Telecoms equipment maker Ericsson said on Monday it expected the wireless business set to be acquired from Nortel to produce a double-digit operating margin this year.

Ericsson Chief Financial Officer Hans Vestberg also told a conference call that he saw the deal, expected to close in the third quarter, generating synergies in sales, services and research and development. When asked, Vestberg, who is due to become chief executive

at the turn of the year, agreed that the wireless acquisition could have an operating margin of above 10 percent this year.

The Swedish company said at the weekend it had won an auction to buy the wireless assets of Nortel Networks Corp in a $1.13 billion deal.

The company beat two other bidders -- its smaller rival Nokia Siemens Networks NSN.UL and private equity firm MatlinPatterson.

Ericsson said in a statement that it expected the transaction to have a positive effect on its earnings within a year of the closing the deal.

Canadian BlackBerry maker Research In Motion (RIM) was also chasing a deal for the Nortel technology but has said that Nortel effectively blocked its approach, valued at $1.1 billion.

Nortel said RIM had refused to comply with confidentiality provisions that other bidders had agreed to follow.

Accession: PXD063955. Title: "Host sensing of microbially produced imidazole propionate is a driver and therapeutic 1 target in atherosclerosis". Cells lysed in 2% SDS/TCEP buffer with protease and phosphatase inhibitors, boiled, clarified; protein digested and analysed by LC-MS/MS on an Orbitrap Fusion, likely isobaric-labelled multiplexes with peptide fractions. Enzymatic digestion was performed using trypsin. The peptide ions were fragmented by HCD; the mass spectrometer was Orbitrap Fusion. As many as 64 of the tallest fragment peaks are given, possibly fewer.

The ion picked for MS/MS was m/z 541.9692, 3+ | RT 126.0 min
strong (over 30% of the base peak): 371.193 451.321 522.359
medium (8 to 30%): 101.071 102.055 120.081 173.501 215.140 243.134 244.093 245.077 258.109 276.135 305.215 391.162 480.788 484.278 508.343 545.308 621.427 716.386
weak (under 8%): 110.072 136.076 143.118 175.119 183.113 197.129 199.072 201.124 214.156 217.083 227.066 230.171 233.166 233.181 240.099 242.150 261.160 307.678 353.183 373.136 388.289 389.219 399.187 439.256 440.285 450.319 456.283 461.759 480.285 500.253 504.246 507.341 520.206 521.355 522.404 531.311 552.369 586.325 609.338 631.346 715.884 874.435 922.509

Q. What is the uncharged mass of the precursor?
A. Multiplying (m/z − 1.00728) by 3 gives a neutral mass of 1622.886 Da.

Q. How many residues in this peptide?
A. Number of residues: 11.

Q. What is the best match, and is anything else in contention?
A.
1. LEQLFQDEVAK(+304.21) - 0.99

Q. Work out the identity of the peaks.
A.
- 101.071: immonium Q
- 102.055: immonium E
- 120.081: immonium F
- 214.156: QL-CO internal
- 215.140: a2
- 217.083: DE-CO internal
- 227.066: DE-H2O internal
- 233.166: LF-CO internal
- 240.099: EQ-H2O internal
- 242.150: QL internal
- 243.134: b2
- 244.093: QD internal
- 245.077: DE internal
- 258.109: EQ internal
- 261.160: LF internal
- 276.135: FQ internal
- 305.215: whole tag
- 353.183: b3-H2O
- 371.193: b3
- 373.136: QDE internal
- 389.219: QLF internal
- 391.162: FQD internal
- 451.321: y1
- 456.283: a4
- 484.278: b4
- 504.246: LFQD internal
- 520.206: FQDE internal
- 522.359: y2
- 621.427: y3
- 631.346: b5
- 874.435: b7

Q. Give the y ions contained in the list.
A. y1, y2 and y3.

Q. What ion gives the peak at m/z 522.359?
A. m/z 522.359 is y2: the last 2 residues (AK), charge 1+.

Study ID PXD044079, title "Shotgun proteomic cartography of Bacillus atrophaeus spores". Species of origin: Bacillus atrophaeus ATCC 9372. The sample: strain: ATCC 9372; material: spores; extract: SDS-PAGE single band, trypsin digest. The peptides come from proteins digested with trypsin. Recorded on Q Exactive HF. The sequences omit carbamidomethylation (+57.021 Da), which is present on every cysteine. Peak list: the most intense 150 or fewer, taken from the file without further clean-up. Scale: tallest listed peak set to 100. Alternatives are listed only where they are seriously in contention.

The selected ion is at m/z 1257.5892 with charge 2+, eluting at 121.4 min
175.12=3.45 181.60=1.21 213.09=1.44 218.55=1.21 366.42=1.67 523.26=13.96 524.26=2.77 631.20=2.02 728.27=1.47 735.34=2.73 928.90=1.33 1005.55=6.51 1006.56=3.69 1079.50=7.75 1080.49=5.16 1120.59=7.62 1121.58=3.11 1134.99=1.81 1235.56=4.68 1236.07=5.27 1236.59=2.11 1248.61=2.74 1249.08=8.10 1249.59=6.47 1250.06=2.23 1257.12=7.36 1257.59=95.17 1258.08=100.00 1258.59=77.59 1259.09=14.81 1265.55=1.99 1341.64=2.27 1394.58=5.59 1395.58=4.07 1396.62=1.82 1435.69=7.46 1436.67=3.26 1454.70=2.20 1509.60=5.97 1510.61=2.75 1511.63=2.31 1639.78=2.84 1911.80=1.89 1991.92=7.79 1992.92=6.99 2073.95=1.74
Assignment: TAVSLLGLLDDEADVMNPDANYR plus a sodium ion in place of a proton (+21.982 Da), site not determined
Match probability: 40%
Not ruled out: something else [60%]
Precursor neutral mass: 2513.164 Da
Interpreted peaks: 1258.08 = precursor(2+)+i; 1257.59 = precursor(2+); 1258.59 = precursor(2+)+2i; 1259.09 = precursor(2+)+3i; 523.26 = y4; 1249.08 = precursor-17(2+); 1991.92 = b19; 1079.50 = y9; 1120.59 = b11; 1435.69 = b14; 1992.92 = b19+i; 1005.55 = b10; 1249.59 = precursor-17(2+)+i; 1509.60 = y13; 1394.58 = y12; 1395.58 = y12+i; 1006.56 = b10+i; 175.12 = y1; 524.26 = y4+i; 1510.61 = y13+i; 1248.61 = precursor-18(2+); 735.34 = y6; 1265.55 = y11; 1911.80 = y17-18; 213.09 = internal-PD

RIM is expected to use a bankruptcy court hearing for Nortel on Tuesday to voice its objections about the bidding process.

Ericsson's Vesterberg acknowledged that there were still some issues to be resolved on the acquisition.

On the RIM claims, of course there are some regulatory issues still left to be defined, Ericsson's Vestberg said.

However, as we can see it right now, and as we are press releasing this, we feel confident that this (deal) will all go through but we still have a lot of respect for the process that will come.

In the acquisition, Ericsson will get Nortel's businesses in the CDMA wireless technology used in North America and in the new long term evolution (LTE) high-speed wireless technology that many of the world's biggest operators plan to use to upgrade their telecommunications networks, as well as some patents.

Vestberg said operators were likely to continue to invest in CDMA equipment for some time before making the switch into the higher-capacity LTE technology.

Our initial contacts and the feeling that we got from our teams and the discussions we have had is that they will continue to invest in CDMA for a couple of years more, and then of course (there is) maintenance, he said.

(Additional reporting by Wojtek Dabrowski in Toronto; editing by Greg Mahlich and Karen Foster)